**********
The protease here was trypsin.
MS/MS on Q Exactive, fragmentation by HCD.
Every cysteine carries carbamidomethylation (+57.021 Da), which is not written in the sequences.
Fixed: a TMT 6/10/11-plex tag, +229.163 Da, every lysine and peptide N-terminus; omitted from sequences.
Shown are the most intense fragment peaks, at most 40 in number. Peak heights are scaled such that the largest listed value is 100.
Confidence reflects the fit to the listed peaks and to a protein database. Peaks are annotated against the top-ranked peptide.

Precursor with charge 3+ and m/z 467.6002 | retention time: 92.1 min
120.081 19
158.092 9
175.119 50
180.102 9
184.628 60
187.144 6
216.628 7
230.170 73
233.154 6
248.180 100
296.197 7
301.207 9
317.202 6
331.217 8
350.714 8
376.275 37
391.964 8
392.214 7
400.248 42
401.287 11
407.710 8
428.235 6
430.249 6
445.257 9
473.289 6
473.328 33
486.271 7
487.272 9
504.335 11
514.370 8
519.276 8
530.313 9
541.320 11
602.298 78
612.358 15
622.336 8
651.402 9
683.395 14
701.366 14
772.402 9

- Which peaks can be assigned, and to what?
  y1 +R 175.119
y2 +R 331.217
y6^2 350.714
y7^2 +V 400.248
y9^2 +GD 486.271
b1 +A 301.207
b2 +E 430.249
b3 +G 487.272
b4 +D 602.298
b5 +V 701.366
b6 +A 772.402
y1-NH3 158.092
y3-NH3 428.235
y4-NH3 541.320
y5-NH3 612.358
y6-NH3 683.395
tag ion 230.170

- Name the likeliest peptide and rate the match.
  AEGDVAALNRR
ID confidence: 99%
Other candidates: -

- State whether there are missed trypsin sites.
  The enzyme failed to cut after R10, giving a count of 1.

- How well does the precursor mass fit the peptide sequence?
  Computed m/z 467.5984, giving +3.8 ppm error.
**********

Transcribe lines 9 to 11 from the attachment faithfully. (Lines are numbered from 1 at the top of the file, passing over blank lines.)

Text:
158.092 9
175.119 50
180.102 9